Sta Hungry Stay Foolish

Stay Hungry. Stay Foolish.

A blog by Leon Oudejans

Quality vs Quantity

Recently, the Dutch FT published a story about a well-known start-up company facing production problems: from cool to faltering. This story can be summarized by: quantity up, quality down. To a large extent, it resembles capillary action: if you push the liquid in one tube down, the other one goes up, despite gravity.

In 1855, Robert Browning wrote his poem Andrea del Sarto. Much later, architect Ludwig Mies Van Der Rohe (1886-1969) popularized a phrase from that poem: Less is More (eg, phrases, my blogs). Essentially, it’s the reciprocal of quantity up (ie, more), quality down (ie, less).

A recent article in The Atlantic made me wonder about the above: Why the past 10 years of American life have been uniquely stupid.

Please ignore the click-bait title. Actually, it’s about declining trust in (American) society.

This article also made me wonder if trust is a cycle of quality vs quantity, including several waves like stupidity.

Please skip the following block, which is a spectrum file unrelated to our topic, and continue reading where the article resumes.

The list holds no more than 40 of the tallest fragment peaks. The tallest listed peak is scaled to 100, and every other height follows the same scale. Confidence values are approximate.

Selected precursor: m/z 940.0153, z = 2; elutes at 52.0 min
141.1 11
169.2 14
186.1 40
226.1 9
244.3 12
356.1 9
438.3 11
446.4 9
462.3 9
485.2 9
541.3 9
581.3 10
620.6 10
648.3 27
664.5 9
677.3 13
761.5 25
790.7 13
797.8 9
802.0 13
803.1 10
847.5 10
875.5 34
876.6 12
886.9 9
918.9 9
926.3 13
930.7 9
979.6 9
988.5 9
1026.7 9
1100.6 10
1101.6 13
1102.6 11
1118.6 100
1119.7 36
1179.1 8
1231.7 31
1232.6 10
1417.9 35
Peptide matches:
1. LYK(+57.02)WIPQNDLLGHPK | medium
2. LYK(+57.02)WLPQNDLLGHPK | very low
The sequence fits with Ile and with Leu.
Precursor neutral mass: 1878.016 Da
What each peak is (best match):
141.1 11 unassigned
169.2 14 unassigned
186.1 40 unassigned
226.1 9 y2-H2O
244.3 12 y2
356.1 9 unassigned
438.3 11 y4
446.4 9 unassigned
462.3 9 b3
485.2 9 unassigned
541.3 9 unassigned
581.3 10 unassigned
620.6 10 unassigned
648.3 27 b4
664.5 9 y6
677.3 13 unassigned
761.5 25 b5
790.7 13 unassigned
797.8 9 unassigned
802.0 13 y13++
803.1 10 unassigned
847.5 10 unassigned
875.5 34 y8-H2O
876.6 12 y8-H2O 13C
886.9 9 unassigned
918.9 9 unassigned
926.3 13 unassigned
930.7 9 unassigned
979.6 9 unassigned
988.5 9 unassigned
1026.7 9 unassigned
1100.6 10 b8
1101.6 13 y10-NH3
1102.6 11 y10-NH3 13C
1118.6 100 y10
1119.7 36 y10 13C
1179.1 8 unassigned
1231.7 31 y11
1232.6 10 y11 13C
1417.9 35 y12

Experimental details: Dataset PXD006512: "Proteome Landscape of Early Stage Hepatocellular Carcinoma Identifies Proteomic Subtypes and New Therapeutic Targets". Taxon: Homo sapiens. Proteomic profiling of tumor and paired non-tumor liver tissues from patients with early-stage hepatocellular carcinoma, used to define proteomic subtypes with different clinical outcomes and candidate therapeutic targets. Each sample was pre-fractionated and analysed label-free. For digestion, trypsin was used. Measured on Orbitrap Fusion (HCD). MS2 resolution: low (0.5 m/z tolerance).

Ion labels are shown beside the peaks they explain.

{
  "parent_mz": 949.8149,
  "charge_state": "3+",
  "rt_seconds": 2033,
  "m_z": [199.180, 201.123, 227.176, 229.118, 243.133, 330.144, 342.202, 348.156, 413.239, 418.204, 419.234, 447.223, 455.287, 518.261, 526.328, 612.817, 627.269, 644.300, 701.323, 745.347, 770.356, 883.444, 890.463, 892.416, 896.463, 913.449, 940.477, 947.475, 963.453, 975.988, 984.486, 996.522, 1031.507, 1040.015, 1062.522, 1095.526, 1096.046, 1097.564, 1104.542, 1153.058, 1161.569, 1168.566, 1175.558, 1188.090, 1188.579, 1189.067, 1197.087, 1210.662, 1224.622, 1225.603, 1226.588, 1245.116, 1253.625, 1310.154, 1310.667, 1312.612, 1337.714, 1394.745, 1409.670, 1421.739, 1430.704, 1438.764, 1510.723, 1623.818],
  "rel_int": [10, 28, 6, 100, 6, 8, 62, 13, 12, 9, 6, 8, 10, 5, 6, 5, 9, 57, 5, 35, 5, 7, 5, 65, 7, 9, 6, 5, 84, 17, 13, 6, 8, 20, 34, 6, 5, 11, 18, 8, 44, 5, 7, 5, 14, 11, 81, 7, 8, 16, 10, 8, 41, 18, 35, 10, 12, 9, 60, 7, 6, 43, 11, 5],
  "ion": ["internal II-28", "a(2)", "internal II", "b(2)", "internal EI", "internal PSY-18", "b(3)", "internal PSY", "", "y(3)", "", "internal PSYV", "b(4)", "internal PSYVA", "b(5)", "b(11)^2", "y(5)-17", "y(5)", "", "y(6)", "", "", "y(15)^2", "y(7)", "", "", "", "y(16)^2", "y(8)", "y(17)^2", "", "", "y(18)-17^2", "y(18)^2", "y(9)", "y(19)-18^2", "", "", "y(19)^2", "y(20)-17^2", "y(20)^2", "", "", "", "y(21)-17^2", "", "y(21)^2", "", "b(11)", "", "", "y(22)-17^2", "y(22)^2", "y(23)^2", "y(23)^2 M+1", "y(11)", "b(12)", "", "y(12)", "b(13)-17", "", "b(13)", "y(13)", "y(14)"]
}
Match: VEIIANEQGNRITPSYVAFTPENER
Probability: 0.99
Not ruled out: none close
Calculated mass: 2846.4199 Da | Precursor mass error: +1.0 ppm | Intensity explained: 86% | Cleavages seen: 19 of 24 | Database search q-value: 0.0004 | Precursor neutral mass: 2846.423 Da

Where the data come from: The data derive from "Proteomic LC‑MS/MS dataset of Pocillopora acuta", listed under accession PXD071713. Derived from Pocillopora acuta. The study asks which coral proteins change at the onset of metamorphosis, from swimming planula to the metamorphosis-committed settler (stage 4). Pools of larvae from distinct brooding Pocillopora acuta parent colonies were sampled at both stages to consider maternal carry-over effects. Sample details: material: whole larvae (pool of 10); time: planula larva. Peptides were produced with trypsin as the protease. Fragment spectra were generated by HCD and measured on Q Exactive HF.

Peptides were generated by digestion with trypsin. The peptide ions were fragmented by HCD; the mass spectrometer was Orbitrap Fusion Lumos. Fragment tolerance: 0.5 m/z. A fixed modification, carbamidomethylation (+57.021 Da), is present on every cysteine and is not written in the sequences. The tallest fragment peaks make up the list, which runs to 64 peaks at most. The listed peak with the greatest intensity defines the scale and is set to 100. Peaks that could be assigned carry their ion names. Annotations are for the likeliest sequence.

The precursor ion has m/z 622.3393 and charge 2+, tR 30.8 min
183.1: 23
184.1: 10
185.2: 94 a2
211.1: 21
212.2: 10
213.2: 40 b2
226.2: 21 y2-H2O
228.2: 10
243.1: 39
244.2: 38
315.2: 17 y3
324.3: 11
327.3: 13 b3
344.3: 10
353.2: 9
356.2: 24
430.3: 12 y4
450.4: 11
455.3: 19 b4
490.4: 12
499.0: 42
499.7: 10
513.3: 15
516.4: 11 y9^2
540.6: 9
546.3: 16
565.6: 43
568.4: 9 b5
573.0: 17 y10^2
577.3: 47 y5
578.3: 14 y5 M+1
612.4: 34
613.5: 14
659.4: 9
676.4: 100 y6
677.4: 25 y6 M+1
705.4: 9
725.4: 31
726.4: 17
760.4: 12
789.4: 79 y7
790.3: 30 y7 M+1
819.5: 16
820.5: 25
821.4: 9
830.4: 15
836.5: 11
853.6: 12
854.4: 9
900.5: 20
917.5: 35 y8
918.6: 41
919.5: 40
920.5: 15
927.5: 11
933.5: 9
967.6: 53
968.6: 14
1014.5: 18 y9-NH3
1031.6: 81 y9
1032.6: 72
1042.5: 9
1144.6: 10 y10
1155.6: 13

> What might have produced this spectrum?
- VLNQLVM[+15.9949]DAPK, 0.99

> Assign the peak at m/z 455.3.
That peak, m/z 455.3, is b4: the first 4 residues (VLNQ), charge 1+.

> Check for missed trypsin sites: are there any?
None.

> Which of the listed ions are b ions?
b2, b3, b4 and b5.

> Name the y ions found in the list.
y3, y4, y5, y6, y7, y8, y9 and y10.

See my diagram at the left.

In my view, the main points on the cycle are Ideology and Pragmatism. The cohesion in society (a.k.a. trust) will decrease following population growth. Just picture trust in the following trend: tribe => village => city => megacity. The reverse must also be true: trust will increase once populations decline (eg, my 2021 blog).

It’s tempting to see growth as a straight line (ie, arrow) rather than a cycle. Yet, any growth is characterized by its birth, its maturity, and its demise – even our Universe. This might even be an absolute truth.

The above is consistent with the Strauss-Howe Generational Cycle or Theory, as developed by William Strauss and Neil Howe, which claims that American and global history reveal cycles of about 80 to 100 years, which end with a crisis and continue with a subsequent recovery.

Spinning Wheel (1968) by Blood, Sweat & Tears
artists, lyrics, video, Wiki-band, Wiki-song

What goes up must come down
Spinnin’ wheel got to go ’round

Note: all markings (bold, italic, underlining) by LO unless in quotes or stated otherwise.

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